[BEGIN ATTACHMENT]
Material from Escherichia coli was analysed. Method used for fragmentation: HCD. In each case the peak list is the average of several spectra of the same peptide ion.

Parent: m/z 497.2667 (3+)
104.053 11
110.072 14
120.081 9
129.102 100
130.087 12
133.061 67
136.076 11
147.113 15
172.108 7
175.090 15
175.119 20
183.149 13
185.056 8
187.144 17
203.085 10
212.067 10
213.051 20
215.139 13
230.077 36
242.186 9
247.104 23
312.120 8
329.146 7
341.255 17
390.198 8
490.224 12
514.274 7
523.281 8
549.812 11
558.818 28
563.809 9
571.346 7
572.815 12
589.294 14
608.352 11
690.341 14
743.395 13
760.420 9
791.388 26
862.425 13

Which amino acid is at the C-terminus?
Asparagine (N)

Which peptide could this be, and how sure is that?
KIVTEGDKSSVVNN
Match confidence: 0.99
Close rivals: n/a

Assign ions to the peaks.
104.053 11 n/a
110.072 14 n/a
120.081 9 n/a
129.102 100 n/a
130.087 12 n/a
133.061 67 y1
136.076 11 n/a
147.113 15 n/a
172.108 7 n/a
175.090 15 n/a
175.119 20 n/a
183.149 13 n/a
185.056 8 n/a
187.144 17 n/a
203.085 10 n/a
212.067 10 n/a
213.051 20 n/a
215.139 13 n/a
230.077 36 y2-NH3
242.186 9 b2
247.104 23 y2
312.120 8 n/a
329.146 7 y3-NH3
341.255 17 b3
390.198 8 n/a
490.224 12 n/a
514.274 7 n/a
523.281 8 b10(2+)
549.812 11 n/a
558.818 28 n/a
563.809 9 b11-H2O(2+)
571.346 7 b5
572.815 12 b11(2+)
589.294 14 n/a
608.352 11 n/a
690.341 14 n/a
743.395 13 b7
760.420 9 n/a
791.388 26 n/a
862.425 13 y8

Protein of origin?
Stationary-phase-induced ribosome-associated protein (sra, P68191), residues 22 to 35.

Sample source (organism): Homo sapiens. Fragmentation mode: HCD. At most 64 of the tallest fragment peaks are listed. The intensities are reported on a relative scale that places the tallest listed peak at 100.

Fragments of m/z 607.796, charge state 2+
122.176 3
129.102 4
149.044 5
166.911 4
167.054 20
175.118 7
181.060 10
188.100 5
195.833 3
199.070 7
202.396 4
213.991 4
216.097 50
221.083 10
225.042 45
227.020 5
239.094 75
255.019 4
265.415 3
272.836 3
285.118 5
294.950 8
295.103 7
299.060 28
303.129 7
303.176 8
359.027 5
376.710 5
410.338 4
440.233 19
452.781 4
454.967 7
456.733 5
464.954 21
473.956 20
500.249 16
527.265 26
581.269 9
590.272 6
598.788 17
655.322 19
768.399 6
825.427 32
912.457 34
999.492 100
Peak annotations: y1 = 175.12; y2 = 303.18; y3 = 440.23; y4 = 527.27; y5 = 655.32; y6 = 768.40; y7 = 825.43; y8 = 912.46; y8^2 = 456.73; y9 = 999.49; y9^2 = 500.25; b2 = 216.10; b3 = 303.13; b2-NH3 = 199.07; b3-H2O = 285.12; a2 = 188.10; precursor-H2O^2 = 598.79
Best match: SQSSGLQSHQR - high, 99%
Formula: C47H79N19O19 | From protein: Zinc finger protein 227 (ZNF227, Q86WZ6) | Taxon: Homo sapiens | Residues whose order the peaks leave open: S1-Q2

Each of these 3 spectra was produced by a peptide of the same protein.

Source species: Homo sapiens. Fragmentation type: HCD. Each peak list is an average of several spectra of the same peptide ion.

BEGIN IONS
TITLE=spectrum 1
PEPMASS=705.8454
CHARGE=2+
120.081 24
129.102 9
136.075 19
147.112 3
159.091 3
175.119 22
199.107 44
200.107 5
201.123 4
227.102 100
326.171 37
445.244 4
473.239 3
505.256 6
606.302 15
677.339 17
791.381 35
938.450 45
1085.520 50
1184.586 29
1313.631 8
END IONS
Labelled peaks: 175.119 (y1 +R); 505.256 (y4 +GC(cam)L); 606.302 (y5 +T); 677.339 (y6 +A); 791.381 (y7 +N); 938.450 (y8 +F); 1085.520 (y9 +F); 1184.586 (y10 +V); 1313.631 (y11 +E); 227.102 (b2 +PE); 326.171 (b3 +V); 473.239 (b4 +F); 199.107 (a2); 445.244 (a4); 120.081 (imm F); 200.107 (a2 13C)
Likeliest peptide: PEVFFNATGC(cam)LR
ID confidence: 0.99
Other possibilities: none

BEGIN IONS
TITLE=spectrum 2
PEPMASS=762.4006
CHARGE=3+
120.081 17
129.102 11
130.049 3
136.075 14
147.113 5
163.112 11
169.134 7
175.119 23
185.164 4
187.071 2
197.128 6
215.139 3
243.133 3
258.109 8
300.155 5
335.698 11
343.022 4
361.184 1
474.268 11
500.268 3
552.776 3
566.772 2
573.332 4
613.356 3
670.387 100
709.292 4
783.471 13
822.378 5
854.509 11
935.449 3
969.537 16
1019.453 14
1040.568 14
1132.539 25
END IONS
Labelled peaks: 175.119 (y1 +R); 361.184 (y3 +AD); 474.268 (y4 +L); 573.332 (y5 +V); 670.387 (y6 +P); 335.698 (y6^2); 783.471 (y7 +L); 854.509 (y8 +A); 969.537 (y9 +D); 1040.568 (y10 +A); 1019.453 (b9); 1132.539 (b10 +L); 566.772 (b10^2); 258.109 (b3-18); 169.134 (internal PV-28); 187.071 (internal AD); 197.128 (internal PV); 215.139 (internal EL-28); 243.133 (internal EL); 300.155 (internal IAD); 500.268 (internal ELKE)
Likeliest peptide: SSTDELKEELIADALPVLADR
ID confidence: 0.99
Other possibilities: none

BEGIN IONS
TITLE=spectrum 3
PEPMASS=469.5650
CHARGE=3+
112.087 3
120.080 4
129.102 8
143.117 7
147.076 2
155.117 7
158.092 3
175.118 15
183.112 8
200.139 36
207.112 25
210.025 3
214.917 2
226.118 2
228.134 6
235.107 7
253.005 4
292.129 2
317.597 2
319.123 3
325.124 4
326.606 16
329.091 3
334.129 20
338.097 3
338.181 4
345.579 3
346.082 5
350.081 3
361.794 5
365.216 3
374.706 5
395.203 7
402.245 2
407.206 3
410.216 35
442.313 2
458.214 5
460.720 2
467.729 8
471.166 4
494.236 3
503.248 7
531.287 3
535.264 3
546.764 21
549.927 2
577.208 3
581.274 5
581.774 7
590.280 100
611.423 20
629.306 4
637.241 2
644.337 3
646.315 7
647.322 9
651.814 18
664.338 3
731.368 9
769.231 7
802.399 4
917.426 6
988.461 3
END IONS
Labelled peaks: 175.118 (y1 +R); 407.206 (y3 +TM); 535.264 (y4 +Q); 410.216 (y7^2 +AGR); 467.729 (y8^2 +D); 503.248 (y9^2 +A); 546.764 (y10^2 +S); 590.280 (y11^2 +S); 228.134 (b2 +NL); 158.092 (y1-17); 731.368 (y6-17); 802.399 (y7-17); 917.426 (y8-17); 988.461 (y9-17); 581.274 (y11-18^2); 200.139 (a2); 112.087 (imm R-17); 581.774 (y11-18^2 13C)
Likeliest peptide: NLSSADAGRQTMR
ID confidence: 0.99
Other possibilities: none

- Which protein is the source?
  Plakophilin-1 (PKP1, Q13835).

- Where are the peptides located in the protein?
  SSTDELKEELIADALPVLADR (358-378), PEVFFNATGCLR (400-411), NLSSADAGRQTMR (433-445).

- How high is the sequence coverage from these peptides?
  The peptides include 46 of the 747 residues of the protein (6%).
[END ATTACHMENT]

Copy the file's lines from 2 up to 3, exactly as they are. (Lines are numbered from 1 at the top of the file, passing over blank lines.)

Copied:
Parent: m/z 497.2667 (3+)
104.053 11